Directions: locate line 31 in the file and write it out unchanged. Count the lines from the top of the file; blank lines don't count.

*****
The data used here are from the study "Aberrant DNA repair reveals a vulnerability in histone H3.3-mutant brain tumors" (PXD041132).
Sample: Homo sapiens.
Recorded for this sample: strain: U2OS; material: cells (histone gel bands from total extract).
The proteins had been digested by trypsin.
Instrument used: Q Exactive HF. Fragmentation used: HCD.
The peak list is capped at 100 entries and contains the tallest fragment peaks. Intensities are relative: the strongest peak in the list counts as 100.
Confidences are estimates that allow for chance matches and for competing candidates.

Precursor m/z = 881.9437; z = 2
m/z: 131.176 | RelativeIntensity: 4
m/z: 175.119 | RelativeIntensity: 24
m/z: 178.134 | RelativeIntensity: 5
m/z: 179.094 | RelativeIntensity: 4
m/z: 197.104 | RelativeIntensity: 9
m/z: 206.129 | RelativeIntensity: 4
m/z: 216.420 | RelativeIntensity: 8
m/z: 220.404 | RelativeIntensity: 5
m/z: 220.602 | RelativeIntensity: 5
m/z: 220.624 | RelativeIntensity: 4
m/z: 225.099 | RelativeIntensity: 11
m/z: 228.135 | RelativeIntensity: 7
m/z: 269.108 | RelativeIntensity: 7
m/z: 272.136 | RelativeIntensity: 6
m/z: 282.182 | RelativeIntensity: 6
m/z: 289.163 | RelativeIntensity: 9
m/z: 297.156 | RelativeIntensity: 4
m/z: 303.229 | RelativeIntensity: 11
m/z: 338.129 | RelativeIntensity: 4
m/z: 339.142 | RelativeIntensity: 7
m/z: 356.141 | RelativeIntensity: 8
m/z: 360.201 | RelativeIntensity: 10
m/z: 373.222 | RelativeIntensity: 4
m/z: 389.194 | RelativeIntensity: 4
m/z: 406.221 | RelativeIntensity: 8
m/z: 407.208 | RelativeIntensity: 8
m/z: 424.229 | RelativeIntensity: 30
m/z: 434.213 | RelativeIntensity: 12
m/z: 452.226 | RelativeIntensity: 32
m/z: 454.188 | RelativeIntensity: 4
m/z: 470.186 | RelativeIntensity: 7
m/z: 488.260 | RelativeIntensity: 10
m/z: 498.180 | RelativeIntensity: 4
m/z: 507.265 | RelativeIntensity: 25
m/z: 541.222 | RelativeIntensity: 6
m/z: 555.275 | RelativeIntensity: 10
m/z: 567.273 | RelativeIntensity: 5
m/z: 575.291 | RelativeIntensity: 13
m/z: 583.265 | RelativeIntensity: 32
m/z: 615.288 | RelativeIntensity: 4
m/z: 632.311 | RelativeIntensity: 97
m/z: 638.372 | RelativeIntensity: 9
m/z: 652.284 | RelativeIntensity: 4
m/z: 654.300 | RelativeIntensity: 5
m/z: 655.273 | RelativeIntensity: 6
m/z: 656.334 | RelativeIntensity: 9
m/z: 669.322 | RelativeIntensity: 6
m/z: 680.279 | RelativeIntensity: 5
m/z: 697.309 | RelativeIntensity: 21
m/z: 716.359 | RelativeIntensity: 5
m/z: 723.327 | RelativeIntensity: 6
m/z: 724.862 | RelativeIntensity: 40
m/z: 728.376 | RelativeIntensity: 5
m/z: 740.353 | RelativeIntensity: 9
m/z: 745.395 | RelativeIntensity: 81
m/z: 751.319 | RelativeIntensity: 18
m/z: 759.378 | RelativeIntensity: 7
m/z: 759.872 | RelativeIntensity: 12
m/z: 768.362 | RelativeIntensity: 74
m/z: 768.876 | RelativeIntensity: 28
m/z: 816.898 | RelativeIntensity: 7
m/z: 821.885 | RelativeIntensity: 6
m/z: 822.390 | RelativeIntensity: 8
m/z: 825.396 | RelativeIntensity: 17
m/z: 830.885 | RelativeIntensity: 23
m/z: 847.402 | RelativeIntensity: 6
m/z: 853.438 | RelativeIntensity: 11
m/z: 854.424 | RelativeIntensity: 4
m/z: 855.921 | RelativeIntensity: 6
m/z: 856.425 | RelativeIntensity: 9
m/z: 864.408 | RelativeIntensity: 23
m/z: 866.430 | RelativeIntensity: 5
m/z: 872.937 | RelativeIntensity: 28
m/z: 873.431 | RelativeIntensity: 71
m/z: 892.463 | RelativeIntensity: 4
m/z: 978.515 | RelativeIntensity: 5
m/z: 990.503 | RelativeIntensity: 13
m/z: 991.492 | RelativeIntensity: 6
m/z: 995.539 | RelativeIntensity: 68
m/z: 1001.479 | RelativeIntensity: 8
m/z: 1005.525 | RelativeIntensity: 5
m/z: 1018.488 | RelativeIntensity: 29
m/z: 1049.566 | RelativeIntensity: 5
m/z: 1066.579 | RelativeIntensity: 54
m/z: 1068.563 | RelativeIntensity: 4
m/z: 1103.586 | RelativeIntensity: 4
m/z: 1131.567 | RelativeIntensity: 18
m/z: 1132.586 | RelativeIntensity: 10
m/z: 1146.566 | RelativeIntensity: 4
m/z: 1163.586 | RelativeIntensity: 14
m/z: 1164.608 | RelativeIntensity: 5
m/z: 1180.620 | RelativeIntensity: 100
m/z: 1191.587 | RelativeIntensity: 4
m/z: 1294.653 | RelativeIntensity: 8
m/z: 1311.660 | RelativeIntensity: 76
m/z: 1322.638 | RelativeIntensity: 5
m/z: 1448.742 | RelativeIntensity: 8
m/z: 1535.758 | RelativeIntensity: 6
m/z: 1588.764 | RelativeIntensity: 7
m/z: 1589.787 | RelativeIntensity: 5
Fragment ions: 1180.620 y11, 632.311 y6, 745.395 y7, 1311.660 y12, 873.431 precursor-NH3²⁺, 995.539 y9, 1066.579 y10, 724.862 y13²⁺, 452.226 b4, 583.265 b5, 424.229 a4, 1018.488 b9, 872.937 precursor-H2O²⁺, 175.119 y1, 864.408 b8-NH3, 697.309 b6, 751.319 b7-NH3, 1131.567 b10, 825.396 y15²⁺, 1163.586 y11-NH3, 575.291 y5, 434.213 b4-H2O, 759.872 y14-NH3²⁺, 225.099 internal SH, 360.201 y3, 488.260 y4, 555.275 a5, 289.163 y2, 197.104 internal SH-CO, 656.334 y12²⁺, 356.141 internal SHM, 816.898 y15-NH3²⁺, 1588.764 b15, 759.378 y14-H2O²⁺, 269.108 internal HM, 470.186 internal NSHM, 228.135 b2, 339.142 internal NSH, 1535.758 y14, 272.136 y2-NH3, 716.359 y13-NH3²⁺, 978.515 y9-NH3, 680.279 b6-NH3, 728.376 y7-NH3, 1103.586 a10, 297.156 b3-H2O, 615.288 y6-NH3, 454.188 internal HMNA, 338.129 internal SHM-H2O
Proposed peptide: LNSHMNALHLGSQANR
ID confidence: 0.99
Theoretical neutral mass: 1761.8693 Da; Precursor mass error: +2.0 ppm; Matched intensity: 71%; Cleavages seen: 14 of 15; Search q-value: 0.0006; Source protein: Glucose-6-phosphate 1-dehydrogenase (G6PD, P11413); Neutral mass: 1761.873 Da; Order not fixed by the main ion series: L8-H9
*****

m/z: 373.222 | RelativeIntensity: 4